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Overview for Carol Lynley
Carol Lynley

Carol Lynley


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Also Known As: Carole Ann Jones,Carolyn Lee Died:
Born: February 13, 1942 Cause of Death:
Birth Place: New York City, New York, USA Profession: Cast ... actor model


A blonde, ethereal, eternal ingenue, Carol Lynley has been acting since she was a teenager and is perhaps best recalled as the mother whose son is kidnapped in Otto Preminger's dreary "Bunny Lake is Missing" (1965), and as the pop singer who survives "The Poseidon Adventure" (1972).

Lynley was a mere 16 when she made her film debut in Disney's "The Light in the Forest" (1958), in which she played a teen sympathetic to a young man raised in the wild. A former teen model, she learned competence in acting on the job and played another teen role, a young woman who becomes pregnant in "Blue Denim" (1959). She grew into young adult roles quickly and although not yet 20, played Allison MacKenzie, a young author about to have her first book published, in the sequel "Return to Peyton Place" (1961). She went on to appear as the girlfriend Richard Beymer dumps for "exotic dancer" Joanne Woodward in "The Stripper" and the young woman who draws Jack Lemmon's attention in "Under the Yum Yum Tree" (both 1963). Also that year, Lynley gave one of her best performances under Otto Preminger's direction in "The Cardinal." After appearing in one of the two 1963 biopics of 1930s bombshell Jean Harlow (the Lynley version was originally filmed for television, shot as a kinescope and then transferred to film), Lynley reteamed with Preminger for "Bunny Lake Is Missing." But the mood in the US was changing, along with its tastes in leading ladies, and Lynley made her next two films in Britain; "The Shattered Room" (1967) and the spy thriller "Danger Route" (1968). She returned to the States and found herself cast in ensemble pieces or secondary roles. Lynley was among the ensemble of the horror spoof "The Maltese Bippy" (1969) and gave way to the younger Kim Darby as leading lady opposite Glen Campbell in "Norwood" (1970). Perhaps the highest grossing film with which Lynley was associated came in 1972, "The Poseidon Adventure," in which she essayed a surprisingly fragile band singer who survives the ordeal primarily thanks to Red Buttons, who falls instantly in love with her. From the early 70s on, though, Lynley's feature film roles developed breathing room between them, and the budgets and quality of the productions dipped considerably. By 1991, she was in the horror sequel "The Howling VI: The Freaks" and was a nun to Erik Estrada's priest in the low budget "Spirits" (1992).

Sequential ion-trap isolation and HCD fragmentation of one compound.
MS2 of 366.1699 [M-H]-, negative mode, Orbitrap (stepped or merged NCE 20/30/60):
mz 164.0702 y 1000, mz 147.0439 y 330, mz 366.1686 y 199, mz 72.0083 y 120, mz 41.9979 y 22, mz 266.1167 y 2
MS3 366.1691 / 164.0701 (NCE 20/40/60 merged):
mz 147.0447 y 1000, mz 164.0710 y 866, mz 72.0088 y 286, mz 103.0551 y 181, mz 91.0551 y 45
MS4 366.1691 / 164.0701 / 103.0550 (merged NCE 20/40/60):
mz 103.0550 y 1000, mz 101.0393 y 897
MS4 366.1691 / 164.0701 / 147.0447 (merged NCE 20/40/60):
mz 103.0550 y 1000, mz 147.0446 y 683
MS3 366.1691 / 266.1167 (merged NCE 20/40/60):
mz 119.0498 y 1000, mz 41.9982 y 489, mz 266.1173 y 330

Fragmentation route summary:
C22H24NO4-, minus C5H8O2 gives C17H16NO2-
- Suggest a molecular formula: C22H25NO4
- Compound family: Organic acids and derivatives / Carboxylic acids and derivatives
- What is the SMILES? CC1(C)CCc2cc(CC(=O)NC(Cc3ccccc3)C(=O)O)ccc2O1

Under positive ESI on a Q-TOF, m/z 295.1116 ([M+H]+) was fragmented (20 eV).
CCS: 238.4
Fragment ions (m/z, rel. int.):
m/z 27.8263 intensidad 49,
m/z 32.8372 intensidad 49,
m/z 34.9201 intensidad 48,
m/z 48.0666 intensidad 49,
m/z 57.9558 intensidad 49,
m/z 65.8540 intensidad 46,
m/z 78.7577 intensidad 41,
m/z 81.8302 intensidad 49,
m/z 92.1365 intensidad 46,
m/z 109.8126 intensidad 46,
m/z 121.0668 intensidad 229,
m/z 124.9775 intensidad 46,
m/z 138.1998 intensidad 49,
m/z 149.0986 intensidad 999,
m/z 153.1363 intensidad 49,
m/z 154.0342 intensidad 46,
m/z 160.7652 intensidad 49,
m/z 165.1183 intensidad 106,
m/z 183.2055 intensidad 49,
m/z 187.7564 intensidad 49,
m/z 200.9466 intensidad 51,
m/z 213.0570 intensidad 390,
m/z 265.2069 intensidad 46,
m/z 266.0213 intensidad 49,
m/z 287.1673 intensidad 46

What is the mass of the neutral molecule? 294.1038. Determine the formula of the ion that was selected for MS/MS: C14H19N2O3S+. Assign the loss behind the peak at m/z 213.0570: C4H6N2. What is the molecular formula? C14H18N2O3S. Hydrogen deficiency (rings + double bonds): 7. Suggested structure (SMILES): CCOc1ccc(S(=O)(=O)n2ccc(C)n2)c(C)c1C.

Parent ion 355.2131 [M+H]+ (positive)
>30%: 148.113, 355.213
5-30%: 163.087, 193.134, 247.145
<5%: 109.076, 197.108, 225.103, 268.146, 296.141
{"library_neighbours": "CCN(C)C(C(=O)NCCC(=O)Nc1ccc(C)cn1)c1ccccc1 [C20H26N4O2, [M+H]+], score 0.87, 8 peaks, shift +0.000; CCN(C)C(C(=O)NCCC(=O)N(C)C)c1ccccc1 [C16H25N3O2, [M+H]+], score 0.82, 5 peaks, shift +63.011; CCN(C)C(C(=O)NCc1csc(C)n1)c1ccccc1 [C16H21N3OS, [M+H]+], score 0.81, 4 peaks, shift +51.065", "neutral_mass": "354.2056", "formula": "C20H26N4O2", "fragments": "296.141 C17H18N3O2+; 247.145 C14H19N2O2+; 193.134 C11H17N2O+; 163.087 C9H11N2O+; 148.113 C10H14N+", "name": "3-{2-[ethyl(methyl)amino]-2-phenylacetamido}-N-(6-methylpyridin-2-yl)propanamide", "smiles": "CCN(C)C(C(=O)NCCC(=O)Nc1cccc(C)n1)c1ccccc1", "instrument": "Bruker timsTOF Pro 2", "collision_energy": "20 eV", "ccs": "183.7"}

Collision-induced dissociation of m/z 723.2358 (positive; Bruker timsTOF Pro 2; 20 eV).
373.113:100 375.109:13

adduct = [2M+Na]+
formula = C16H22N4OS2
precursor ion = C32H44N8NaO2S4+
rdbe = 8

The small screen has provided some work, as has the stage. Lynley was a 14-year old teen model when she made her TV debut in an episode of "The Goodyear Playhouse" in 1956, and she continued to work in the medium throughout the next 30 years, although not necessarily with frequency. Her one regular series, "The Immortal" (ABC, 1970-71), found her in the recurring role of fiancee to the race car driving hero (Christopher George). Lynley began in TV-movies with "Shadow on the Land" (NBC, 1968), and many of her longforms were of the woman-in-terror or woman-in-jeopardy variety, such as "Weekend of Terror" (ABC, 1970), "The Night Stalker" (ABC, 1972) and "Death Stalk" (NBC, 1974). She appeared on the 1977 two-hour pilot for "Fantasy Island" (ABC) and also hosted the short-lived "The Fashion Report" (syndicated, 1987).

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